The space was green. And I mean really green… But it was a green that was funky, artsy, and very cool. It was, in fact, the perfect stage setting for Irricana’s undiscovered gem – the Grasshopper Gallery.
Or perhaps I should clarify that it was a new discovery to me. I had been visiting Irricana recently as part of the launch of the new multi-purpose floor of their recreation center. Also participating in the event happened to be local artist Brenda Campbell. It was like destiny that we should meet – or more to the point – she came over to introduce herself and quite enthusiastically said that I needed to visit the Grasshopper Gallery.
She, of course, was right. Over the years, my career in the arts has taken me to various international art spaces. Of all of these spaces, my favourite ones have been those that were not simply exhibition spaces but bumping grounds where the arts and community met. Queue Irricana’s Grasshopper Gallery.
The first thing that I discovered about the Grasshopper was that it wasn’t only an exhibition space; it was also an artist co-op. The idea of forming an art co-op in Irricana had been a dream that Brenda Campbell has had for many years. As an artist herself, Brenda understood how cost prohibitive trying to “go it alone” could be for most struggling artists. And the so the idea for the Grasshopper Gallery AND Irricana Artist’s Co-op was born.
With some seed funding from the Federal Government’s Rural Development Fund awarded to the Canadian Badlands Ltd. for several initiatives, forming an art co-op in Irricana was put into motion. The gallery and co-op officially opened their doors on July 10, 2010, in the old newspaper office located on Irricana’s main street.
Brenda says that it took old style elbow grease and a ‘work bee’ (much like a knitting bee but participants come out to help get a job completed) to get the gallery space to the state it is at now. Members of the co-op also take turns manning the gallery as part of their commitment to the project.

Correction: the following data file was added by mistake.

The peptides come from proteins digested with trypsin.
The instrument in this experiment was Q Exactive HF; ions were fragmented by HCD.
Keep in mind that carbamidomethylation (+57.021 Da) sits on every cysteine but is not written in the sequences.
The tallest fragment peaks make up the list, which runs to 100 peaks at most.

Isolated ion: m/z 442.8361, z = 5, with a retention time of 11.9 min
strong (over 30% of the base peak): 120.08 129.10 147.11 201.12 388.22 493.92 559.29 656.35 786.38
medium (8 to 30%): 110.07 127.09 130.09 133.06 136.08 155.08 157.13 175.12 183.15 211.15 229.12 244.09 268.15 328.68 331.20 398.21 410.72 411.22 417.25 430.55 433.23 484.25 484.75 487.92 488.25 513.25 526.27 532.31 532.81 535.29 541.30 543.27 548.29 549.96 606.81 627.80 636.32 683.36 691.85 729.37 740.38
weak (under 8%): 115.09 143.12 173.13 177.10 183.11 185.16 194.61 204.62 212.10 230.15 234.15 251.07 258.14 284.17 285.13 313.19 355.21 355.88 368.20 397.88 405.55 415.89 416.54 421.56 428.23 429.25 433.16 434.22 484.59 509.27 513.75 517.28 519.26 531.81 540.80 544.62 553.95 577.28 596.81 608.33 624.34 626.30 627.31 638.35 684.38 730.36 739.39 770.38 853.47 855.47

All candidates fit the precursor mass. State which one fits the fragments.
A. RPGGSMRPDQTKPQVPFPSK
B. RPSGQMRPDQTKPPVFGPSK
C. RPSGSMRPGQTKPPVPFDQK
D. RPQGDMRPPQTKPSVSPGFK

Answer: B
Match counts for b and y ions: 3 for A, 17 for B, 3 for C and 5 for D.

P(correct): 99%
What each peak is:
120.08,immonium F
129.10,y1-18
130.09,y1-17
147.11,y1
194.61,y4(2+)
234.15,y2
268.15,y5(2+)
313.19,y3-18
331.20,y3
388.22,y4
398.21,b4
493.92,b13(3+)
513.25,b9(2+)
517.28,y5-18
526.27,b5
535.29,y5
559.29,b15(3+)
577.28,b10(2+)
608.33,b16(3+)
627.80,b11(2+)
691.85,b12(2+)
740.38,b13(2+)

This commitment to community spirit is what defines the Grasshopper Gallery. Not only has become a funky ‘third space’ where artists can meet and discuss ideas with colleagues or interested community members, it also aims to promote the arts and artists in Irricana and the surrounding areas by offering a wide variety of classes, lectures and a retail gift store.
Hoping to work with other local businesses and even stretch their reach into the tourism trade, the vision for the artist’s co-op in Irricana includes being diversified and interesting enough to help foster some economic developmental spin offs for both themselves and the town itself.
I know that I will be keeping a watchful on them and encourage you to do the same. You never know what artistic gems are yet to be discovered in rural Alberta.
Anyone interested in finding out more about the Irricana Artist’s Co-op is invited to contact Brenda at firstname.lastname@example.org.